A D I P L O M AT ’ S HANDBOOK for Democracy Development Support Third Edition
Jeremy Kinsman and Kurt Bassuener
A DIPLOMAT’S HANDBOOK
A DIPLOMAT’S HANDBOOK for Democracy Development Suppor t
Jeremy Kinsman and Kurt Bassuener
Published by The Centre for International Governance Innovation in partnership with the Council for a Community of Democracies.
© 2013 The Centre for International Governance Innovation. This book has been compiled from the contributions of the author(s) indicated in each chapter, and the copyright in respect of each chapter resides with the author(s) of each chapter. ALL RIGHTS RESERVED. No part of this publication may be reproduced, stored in a retrieval system or transmitted by any means, electronic, mechanical, photocopying, recording or otherwise, without the prior written permission of the publisher, application for which should be addressed to The Centre for International Governance Innovation, 57 Erb Street West, Waterloo, Ontario, Canada N2L 6C2 or [email protected]
ISBN 978-9867077-8-0 (paper) ISBN 978-9867077-9-7 (ebook) The opinions expressed in this publication are those of the authors and do not necessarily reflect the views of The Centre for International Governance Innovation or its Operating Board of Directors or International Board of Governors. Care has been taken to trace the ownership of copyright material contained in this book. The publisher will gladly receive any information that will enable them to rectify any reference or credit line in subsequent editions. The Centre for International Governance Innovation thanks and acknowledges the Council for a Community of Democracies for its partnership in publishing the third edition of A Diplomat’s Handbook for Democracy Development Support. Published by The Centre for International Governance Innovation. Printed and bound in Canada.
The Centre for International Governance Innovation 57 Erb Street West Waterloo, ON Canada N2L 6C2
Council for a Community of Democracies 1801 F Street NW, Suite 308 Washington, DC 20006
About the Diplomat’s Handbook
In Memoriam Preface
Ministers’ Foreword Introduction to the Third Edition
The Rationale for Democratic Solidarity
The Lives of Others: The Counter-rationale
The Democratic Process and Non-violent Change
The International Context
The Solidarity of International Civil Society
A New Paradigm for Diplomacy
Implications of an Era of Global Communications
A Diplomacy of Commitment
A Multilateral Project for Democracy Suppor t and the Community of Democracies
A Handbook to Suppor t Diplomatic Democratic Commitment
The Diplomat’s Tool Box
35 35 37 48 80 89
A DIPLOMAT’S HANDBOOK FOR DEMOCRACY DEVELOPMENT SUPPORT 4 Conclusions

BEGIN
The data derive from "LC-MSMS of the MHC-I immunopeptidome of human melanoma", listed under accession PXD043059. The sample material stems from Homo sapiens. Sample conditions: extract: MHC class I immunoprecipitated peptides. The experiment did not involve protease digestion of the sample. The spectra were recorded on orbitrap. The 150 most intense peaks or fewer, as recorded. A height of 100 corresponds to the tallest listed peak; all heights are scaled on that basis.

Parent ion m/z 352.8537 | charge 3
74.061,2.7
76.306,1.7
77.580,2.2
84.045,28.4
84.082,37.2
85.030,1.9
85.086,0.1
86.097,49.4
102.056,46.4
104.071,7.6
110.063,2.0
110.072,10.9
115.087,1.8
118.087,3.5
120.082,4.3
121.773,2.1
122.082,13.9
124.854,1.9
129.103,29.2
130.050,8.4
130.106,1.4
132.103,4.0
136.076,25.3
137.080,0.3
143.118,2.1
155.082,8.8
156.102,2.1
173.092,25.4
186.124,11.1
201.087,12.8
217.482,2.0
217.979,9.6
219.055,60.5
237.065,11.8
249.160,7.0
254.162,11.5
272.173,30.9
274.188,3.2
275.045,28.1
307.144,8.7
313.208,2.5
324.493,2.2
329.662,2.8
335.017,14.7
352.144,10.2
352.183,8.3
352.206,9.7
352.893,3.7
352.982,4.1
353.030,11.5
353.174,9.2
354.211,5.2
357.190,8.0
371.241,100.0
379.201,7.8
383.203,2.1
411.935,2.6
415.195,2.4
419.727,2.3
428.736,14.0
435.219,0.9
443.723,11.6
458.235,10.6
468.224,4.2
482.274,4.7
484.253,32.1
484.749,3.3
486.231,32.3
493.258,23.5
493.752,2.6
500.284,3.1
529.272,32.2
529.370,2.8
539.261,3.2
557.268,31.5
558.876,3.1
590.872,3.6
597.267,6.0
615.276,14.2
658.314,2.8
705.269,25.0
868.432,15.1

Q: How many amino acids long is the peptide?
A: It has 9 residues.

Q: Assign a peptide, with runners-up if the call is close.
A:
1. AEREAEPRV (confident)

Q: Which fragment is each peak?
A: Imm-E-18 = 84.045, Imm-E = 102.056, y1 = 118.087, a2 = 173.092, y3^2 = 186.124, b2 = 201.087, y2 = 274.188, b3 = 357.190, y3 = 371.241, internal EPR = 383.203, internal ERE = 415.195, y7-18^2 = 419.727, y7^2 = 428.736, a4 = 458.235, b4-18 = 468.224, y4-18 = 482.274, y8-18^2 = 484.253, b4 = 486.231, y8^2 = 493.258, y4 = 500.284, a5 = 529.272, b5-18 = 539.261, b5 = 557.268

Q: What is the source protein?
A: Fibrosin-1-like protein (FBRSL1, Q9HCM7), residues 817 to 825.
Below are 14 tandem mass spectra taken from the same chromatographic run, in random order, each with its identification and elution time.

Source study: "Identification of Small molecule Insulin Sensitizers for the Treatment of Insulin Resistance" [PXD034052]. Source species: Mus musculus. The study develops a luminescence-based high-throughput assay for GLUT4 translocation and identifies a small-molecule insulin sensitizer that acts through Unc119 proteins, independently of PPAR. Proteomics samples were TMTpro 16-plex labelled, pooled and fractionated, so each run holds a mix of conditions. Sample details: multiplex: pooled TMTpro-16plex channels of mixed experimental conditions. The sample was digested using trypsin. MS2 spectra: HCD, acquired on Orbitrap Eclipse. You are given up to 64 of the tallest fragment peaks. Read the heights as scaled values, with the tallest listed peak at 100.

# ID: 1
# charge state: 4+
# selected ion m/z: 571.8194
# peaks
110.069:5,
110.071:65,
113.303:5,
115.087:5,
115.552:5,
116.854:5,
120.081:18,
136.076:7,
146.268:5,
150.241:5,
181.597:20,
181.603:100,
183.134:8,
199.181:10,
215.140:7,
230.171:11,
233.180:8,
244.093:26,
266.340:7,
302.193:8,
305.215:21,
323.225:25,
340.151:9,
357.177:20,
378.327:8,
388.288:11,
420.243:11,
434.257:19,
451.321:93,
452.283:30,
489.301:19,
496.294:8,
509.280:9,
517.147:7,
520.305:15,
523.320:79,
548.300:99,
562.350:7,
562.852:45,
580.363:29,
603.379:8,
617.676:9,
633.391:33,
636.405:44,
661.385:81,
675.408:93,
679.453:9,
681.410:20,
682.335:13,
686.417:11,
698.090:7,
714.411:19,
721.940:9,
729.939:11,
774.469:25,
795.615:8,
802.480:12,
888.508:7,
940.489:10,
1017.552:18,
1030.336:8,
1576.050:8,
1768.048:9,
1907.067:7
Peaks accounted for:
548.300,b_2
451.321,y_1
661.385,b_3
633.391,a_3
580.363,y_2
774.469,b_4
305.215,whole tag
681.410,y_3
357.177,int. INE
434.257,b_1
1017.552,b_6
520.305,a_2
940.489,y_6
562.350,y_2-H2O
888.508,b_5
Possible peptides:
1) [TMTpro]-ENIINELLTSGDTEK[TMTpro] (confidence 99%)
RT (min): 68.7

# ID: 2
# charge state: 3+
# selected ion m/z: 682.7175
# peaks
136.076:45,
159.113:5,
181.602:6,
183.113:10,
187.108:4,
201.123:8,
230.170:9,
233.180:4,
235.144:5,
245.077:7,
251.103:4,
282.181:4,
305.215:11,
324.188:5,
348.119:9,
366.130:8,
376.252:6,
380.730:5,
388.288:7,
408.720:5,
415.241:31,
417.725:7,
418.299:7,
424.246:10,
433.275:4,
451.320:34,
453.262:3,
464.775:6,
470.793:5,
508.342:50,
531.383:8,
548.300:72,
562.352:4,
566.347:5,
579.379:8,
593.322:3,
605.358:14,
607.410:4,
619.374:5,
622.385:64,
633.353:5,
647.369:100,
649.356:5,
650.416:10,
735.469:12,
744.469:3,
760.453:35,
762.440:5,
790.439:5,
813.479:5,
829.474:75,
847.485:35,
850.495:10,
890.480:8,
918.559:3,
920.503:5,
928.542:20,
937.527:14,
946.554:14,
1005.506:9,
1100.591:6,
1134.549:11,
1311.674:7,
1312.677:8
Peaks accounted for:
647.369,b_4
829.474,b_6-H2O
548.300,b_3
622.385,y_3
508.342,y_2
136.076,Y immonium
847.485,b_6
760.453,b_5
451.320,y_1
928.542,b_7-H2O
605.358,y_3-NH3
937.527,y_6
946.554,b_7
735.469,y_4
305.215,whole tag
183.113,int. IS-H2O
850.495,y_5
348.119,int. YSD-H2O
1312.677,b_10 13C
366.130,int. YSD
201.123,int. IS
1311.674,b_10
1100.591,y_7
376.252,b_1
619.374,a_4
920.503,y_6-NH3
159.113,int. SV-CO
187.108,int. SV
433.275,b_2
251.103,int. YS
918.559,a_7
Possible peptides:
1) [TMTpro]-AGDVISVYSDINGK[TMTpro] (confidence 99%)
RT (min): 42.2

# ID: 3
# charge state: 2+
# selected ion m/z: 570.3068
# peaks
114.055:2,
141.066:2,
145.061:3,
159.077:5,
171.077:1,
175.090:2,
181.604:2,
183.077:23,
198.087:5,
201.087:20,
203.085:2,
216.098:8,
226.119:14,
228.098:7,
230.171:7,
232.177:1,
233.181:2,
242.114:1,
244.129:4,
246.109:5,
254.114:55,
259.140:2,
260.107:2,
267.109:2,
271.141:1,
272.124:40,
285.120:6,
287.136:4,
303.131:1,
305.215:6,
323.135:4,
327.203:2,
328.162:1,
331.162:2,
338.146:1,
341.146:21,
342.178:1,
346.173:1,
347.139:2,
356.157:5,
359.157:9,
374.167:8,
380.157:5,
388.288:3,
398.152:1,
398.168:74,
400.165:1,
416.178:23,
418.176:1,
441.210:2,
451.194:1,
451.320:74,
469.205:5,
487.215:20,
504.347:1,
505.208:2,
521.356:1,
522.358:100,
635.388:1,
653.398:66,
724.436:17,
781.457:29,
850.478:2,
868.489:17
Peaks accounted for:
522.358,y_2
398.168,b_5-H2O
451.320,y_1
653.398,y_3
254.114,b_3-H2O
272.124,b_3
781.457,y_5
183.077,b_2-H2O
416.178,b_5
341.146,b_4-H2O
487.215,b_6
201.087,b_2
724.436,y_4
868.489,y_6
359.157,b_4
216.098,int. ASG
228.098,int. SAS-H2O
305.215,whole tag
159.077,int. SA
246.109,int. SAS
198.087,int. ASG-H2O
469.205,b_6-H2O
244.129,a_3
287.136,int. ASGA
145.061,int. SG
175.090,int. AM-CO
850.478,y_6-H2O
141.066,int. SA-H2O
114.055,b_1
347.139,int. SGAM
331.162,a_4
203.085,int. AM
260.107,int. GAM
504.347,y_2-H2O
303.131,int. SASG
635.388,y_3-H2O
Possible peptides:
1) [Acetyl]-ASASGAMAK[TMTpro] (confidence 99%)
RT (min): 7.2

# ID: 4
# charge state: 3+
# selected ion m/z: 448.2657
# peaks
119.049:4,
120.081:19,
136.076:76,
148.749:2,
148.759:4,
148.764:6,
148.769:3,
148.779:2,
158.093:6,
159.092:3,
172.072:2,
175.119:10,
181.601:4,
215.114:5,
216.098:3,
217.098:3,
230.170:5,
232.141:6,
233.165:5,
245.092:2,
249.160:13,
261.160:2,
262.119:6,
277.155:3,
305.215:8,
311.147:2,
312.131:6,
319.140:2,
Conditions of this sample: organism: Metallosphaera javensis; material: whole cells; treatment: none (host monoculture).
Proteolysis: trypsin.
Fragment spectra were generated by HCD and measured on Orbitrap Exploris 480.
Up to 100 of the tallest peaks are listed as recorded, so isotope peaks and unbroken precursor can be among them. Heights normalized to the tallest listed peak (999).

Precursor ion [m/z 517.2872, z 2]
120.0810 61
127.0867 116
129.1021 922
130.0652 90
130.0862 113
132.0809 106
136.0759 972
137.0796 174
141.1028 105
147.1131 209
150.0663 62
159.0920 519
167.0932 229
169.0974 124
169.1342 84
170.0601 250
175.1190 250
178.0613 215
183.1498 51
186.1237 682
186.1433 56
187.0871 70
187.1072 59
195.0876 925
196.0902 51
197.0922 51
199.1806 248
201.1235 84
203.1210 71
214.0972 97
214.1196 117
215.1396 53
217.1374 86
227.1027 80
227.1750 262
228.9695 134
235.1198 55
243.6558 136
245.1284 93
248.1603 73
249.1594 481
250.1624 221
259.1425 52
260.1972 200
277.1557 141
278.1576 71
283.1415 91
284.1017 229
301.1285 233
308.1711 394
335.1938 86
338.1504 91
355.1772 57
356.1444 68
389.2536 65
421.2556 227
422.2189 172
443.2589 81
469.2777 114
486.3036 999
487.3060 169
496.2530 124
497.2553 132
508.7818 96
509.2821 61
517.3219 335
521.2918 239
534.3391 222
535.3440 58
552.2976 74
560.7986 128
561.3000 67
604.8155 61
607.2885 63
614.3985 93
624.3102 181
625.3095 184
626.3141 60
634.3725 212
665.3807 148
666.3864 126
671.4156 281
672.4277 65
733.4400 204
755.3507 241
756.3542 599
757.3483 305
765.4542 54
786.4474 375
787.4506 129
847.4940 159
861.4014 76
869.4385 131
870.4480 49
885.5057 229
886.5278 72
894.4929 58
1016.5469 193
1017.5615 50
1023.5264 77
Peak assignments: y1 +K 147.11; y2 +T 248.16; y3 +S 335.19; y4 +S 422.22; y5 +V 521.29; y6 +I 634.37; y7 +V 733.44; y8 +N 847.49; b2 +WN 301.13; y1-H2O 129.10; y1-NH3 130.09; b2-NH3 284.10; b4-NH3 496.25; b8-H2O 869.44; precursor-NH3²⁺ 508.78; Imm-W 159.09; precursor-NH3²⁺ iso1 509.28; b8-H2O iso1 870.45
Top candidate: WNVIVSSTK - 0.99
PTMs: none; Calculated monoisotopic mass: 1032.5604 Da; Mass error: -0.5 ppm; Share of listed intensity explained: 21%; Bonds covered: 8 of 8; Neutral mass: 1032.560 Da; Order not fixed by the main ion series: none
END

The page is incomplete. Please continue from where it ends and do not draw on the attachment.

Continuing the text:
Tunisia: Igniting Arab Democracy
Introduction: A Movement Begins
The Morning After
Tools for Suppor ting Democracy
Using the Diplomat’s Tool Box in Tunisia
Conclusion: Democracy with a Dash of Harissa
Russia and Democracy
Introduction: Understanding the Russian Experience
Par t I: Russian Democratic Transitions Before 2000
But How to Reform? A Question Unanswered
The NATO “Expansion” Issue
Norm-givers and Norm-takers
More Shock Than Therapy?
Dire Times and Drastic Measures
Events, Events, Events
Western Aid: How Much and How Ef fective?
TV and Oil
NGO s and Civil Society in Russia
The Public Has Its Opinions
Going For ward
Par t II: Diplomacy on the Ground
The Diplomat’s Tool Box: Resources and Assets
Ways That Diplomats Are Making a Dif ference
Conclusions: Kuda Idyot Russiya? (“Whither Russia?”)
201 203 208
Resources and Assets of Democratic Diplomats in Cuba
Summing Up/Looking For ward
Can Egyptians Build a Consensus for Functioning Democracy?
Ways Diplomatic Assets Have Been Applied in Egypt
Democracy and the “Chinese Dream”
Looking at the Past to Understand the Present
Civil Society and NGOs
Diplomatic Resources and Assets
Applying the Assets to Make a Dif ference
Ukraine: Independence, Revolution, Disappointment and Regression
Resources and Assets of Diplomats in Ukraine, 2004
Ways These Assets Were Applied to Make a Dif ference in Ukraine
Belarus: Europe’s Last Dictatorship
International Policy Responses
Resources and Assets of Diplomats in Belarus
Using the Diplomat’s Tool Box In Belarus
Conclusion/Looking For ward
“The Beginning of a Road?” Burma/Myanmar’s Uncer tain Transition
International Policy Postures
Resources and Assets of Diplomats in Burma/Myanmar
Ways Diplomatic Assets Were Applied in Burma/Myanmar
Conclusion: The Challenge of an Uncer tain Transition
A DIPLOMAT’S HANDBOOK FOR DEMOCRACY DEVELOPMENT SUPPORT 9
Zimbabwe: An African Tragedy
Tool Box Application
What Lessons Learned?
10 The Fall and Rise of Chilean Democracy: 1973–1989
International Policy Toward the Pinochet Regime
Resources and Assets of Diplomats in Chile
Ways These Assets Were Applied to Make a Dif ference in Chile
11 South Africa: “The Long Road to Freedom”
The External Environment
Diplomatic Resources in South Africa and Their Applications in Suppor t of Democracy
ACRONYMS AK AMG ANC ASEAN BOP CCD CCP CEC CFSP CIDA CIGI CIO CIS CPR CSCE CSO DFLL EHU FAO FAR FSB GDR GFW GONGO ICCPR IDEA IMF IFI IFIT IOM IRI IWP JOC MAP MDC